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Álvaro Montoro
Álvaro Montoro

Posted on • Originally published at alvaromontoro.com

Drawing a flame with CSS

I completed an initial version of this flame in around 30 minutes and shared it online. Then I uploaded it to Instagram, and something caught my attention. Usually, I don't apply filters when sharing CSS art (it would be cheating), but something took me to the filters this time. I tried several and found one that made the image look less bright and more realistic, so I changed the initial version and updated the colors to match the filtered version. The result:

In this article, I will describe the process of drawing a flame similar to that one with a single HTML element. It doesn't have to be the same (like snowflakes, no two flames are alike.) It is more of a log of what I did. If you draw it, you can change the values and make it different and your own.

Also, the article is a bit long because I explain the different properties used and why. Just copy the code and see it live if you want to draw something fast.

Initial shape

First of all, we need the single HTML element:

<div class="flame"></div>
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Then we need to make it look like a flame. I opted for a drop shape. It may not be perfect, but it made for an easily different shape. Something that people associate with a flame.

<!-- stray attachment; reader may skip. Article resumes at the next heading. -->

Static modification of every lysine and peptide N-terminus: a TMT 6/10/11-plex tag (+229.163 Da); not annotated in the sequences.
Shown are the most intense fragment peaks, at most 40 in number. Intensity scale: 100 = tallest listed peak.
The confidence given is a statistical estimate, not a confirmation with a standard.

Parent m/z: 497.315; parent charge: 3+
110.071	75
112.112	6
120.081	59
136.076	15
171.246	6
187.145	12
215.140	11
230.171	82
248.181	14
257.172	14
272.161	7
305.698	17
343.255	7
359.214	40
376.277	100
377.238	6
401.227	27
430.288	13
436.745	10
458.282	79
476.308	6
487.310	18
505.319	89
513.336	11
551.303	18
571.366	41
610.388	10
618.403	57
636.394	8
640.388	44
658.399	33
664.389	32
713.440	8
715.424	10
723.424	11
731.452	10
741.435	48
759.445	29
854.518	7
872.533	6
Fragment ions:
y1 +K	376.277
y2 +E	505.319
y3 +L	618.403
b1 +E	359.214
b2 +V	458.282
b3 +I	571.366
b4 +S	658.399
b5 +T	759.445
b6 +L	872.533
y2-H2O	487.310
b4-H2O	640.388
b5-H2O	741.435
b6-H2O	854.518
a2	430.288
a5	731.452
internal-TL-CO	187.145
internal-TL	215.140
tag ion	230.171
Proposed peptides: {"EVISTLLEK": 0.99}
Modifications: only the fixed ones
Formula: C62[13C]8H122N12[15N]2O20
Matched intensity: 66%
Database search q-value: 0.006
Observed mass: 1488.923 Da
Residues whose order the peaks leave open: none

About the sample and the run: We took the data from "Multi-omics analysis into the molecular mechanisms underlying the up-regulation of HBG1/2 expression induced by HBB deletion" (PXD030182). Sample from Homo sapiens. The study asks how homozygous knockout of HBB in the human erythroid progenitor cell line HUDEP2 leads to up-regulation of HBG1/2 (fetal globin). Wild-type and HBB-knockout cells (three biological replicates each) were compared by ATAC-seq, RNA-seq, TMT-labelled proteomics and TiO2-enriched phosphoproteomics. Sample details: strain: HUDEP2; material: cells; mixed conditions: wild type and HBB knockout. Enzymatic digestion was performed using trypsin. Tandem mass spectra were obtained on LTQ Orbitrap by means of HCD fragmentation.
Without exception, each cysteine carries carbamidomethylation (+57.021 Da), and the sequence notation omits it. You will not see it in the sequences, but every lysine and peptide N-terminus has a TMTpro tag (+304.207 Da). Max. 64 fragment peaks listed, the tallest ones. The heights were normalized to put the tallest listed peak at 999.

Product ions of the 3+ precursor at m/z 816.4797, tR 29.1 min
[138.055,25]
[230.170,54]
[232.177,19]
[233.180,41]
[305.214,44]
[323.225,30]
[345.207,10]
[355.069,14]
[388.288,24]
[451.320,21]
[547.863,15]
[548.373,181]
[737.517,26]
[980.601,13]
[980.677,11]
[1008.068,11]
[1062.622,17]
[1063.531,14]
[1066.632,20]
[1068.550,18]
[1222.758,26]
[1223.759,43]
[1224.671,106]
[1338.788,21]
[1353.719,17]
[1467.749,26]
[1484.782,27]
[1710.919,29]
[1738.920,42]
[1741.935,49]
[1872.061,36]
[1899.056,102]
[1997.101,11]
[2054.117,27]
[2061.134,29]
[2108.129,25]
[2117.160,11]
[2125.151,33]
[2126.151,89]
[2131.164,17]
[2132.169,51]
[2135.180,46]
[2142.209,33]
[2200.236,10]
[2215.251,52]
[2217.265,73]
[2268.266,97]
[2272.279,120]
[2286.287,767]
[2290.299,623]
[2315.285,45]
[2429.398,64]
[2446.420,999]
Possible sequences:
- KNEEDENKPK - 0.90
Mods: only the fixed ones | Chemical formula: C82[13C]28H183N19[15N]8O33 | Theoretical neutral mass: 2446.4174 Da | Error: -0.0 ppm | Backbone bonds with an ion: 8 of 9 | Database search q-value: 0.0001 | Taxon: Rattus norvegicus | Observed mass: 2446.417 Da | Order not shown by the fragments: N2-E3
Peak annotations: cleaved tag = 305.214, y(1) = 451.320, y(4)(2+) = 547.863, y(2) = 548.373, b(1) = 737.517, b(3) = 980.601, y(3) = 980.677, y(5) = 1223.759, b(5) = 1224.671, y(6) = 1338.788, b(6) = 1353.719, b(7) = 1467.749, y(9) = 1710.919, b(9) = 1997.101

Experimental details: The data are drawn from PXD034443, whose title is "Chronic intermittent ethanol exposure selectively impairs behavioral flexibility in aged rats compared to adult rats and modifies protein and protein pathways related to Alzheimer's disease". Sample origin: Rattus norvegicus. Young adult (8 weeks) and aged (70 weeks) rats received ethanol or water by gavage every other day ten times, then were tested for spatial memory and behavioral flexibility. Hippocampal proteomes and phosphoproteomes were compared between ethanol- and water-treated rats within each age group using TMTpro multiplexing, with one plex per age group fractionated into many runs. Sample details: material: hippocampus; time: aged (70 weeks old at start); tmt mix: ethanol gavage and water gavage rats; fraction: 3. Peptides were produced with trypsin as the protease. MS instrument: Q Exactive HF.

To create a drop, I drew a square, applied a border-radius of 0 on one corner and 100% on the rest, and then tilted the element accordingly using a transform with rotate():

.flame {
  /* set the size of the flame side */
  width: 40vmin;
  /* make it square */
  aspect-ratio: 1;
  /* give it a drop/tear shape */
  border-radius: 2% 87% 45% 85%;
  /* position it at the center of the screen */
  position: absolute;
  top: 50%;
  left: 50%;
  /* really in the center + tilt clockwise*/
  transform: translate(-50%, -50%) rotate(45deg);
  /* temporary for demo, so the shape is visible */
  background: red;
}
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You can play with the border-radius values to avoid making it too symmetrical. Feel free to change them to something that you like better. For example, I changed it to 2% 87% 45% 85% (and even more when I added an animation.)

Also, let's add a little bit of style to the body, so it's not all white. Just a dark background. You could make it black. I prefer to do something slightly softer, so the drawing will be smoother later: